The report is described as the first comprehensive assessment of the impact of genetically modified crops on American farmers, who have rapidly adopted them since their introduction in 1996. The study was issued by the National Research Council, which is affiliated with the National Academy of Sciences and provides advice to the nation under a Congressional charter.
The report found that the crops allowed farmers to either reduce chemical spraying or to use less harmful chemicals. The crops also offered farmers lower production costs, higher output or extra convenience, benefits that generally outweighed the higher costs of the engineered seeds.
“Many American farmers are enjoying higher profits due to the widespread use of certain genetically engineered crops and are reducing environmental impacts on and off the farm,” David Ervin, the chairman of the committee that wrote the report, said in a statement.
However, added Dr. Ervin, a professor of environmental management and economics at Portland State University in Oregon, “These benefits are not universal for all farmers.”
Nor are they necessarily permanent. The report warned that farmers were jeopardizing the benefits by planting too many so-called Roundup Ready crops. These crops are genetically engineered to be impervious to the herbicide Roundup, allowing farmers to spray the chemical to kill weeds while leaving the crops unscathed.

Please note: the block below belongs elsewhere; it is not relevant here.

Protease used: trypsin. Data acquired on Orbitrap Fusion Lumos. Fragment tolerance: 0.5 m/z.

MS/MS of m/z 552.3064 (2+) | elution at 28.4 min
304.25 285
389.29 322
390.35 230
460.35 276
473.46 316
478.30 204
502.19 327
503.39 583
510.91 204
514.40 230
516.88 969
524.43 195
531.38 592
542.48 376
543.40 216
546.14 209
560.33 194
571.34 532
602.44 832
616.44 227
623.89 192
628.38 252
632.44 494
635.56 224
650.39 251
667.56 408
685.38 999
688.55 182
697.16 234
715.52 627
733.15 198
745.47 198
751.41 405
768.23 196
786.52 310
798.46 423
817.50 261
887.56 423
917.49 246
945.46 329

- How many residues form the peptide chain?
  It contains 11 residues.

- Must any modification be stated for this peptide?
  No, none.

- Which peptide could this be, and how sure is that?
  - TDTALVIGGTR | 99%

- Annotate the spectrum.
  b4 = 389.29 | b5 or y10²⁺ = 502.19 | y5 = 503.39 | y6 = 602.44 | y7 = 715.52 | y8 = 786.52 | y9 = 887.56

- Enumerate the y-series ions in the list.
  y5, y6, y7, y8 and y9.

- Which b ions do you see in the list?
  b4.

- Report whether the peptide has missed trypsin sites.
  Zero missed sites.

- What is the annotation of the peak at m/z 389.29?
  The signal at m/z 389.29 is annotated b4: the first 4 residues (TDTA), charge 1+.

Overuse of this seductively simple approach to weed control is starting to backfire. Use of Roundup, or its generic equivalent, glyphosate, has skyrocketed to the point that weeds are rapidly becoming resistant to the chemical. That is rendering the technology less useful, requiring farmers to start using additional herbicides, some of them more toxic than glyphosate.
“Farmer practices may be reducing the utility of some G.E. traits as pest-management tools and increasing the likelihood of a return to more environmentally damaging practices,” the report concluded. It said the problem required national attention.